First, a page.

I have tried to give the benefit of the doubt to those who critique the movie’s treatment of the Noah trope. My sense is that they see signs that signify a darker undercurrent than the superficial verities we take for granted in such a familiar story, rather like turn-of-the century French society was offended by the despondent retelling of Jesus’ parable in Le Retour de l’Enfant Prodigue by lapsed Calvinist Andre Gide where hope as a God-given mighty balm for present sufferings is reduced to an assertion of personal ‘progress’ under self-willed power ruled by the older brother “the returning son insists that the House is not the Father (La Maison, ce n’est pas Vous, mon Père.)” and encites a putative younger brother to escape (ie a dualist alter-ego for the returned prodigal’s conflicted conscience), negating the contingent certainty of the abundant mercy metaphor. Any feminine domestic principle (ie the bride of Christ the Church) associated with Wisdom has negligible voice in the French cri du couer. The Noah movie doesn’t insult our intellects in that way: the feminine domestic principle follows natural law even as one son does leave to pursue his own interests. Certain esoteric interpretations could be seen to advance a more nihilist POV however, positing the act of storytelling per se as oral fable; that God is a fiction dreamt up and handed on (depicted in imaginary full-technicolor animation, a la Plato’s cave) by a failed patriarchy to retain some semblance of dignity in the face of chaos. NEWSFLASH: even the Vatican teaches that these early passages of Genesis aren’t to be taken as literal eye-witness recountings of the events described but as oral histories of the pre-Davidic culture from which they sprung. Etymologically Noah as patronymic is a very interesting primitive participle present in many other pre-literate myth stories associated with vanquishing winter, water, death, left or northerly orientations facing sunrise in the East (ie direction shadows are cast from). If folks do nothing more than explore these themes for themselves even if they never see the movie then the movie is a creative undertaking that solicited good despite itself. And if the movie’s producer mined deeper transcendent metaphysical view of human existence only to spoof them he is to be commended for being faithful to the traditions for his perceptions are beautifully rendered particularly the feminine receptive nature of all such wisdom, that the soul is forever changed by the encounter. I thank him for that. That suffices IMHO. For the religious amongst us, the soul’s response to the encounter is paramount to the successful consummation of the dramatic story arc. The lyrical conclusion “Mercy is as mercy does” of the movie is more explicit than the graphical novel upon which it is based: three generations of the family celebrate their establishment of Noahide civilization in a tribal ritual that evokes the Peaceable Kingdom of Isaiah 11 “But a shoot shall sprout from the stump* of Jesse, and from his roots a bud shall blossom.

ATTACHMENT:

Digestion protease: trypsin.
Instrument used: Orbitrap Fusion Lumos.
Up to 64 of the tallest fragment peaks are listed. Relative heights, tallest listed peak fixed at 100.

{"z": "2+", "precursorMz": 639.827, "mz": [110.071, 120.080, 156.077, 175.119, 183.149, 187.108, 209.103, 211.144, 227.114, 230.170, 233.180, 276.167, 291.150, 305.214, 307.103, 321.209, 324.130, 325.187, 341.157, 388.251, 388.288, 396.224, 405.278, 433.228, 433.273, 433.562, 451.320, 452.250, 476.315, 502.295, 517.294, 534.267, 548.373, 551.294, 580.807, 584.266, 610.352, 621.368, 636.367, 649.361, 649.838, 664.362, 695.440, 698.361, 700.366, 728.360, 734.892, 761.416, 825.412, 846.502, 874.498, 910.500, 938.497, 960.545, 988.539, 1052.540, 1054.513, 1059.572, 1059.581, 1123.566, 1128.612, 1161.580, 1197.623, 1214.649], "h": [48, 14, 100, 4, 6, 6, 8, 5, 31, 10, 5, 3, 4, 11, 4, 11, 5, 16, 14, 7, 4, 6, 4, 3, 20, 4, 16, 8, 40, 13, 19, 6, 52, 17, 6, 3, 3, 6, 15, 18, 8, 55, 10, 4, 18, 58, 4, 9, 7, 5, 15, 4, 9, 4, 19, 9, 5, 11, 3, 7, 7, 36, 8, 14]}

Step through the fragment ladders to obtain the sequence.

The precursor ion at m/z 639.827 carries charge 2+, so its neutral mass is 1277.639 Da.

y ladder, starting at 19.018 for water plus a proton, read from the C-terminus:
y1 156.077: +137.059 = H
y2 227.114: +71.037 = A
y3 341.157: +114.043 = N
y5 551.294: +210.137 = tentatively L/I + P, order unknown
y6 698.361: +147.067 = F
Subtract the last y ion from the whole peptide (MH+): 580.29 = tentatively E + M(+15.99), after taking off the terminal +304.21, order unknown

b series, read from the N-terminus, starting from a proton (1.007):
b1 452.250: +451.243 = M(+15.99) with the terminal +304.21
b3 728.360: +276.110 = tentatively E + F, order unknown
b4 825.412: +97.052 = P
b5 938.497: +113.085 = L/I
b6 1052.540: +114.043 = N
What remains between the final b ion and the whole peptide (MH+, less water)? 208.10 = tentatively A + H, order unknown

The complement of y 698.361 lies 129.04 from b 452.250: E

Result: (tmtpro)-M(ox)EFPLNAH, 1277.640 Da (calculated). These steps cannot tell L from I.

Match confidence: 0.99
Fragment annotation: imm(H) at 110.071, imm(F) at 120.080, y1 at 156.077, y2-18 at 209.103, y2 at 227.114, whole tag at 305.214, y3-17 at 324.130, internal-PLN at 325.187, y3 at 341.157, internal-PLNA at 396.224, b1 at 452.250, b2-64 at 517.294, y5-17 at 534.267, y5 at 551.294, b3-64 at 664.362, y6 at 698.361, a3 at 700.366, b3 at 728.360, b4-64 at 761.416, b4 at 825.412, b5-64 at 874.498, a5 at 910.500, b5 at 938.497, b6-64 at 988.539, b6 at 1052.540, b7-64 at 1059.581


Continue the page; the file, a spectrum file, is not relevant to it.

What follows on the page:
… Not by appearance shall he judge, nor by hearsay shall he decide,
    …The baby shall play by the viper’s den, and the child lay his hand on the adder’s lair.
    … for the earth shall be filled with knowledge of the LORD, as water covers the sea.”
    that for me renders the much-derided plot point of the early scene with the plucked wildflower (and its miraculous regeneration) much more poignant. Isaiah’s summation of the spiritual gift as “וְלֹֽא־לְמַרְאֵה עֵינָיו יִשְׁפֹּוט וְלֹֽא־לְמִשְׁמַע אָזְנָיו יֹוכִֽיחַ׃” echos in our hymn’s “Eye has not seen, ear has not heard what God has ready for those who love him” taken from the concluding verses of Isaiah. We all should take care to presume how a particular artistic work illumines the soul of another, for each is unique in what they bring to the table by way of spiritual formation, and unfortunately Christian confidence in the Resurrection promise that verges on hubris can render us blind and tone-deaf to those who do not share such existential certainty, especially those of other faith traditions or none who have suffered for their convictions however imperfect they may be.

  • Grant M

    I’d like to see this movie and make up my own mind but it’s banned here in Indonesia. I know the producers were hoping to challenge Christians’ understanding of the Bible, but they also challenged Muslims’ understanding of the Koran, which is always fun to do…hands up all those who knew Noah was a prophet of Islam, mentioned in the 11th chapter of the Koran…

  • Drew McLean

    i agree with the review, but there is absolutely nothing “exaggerate” in the innocence of animals, even less in the brutality directed towards all of them by human race. humans in the movie are very similar to today’s humans in their treatment of animals.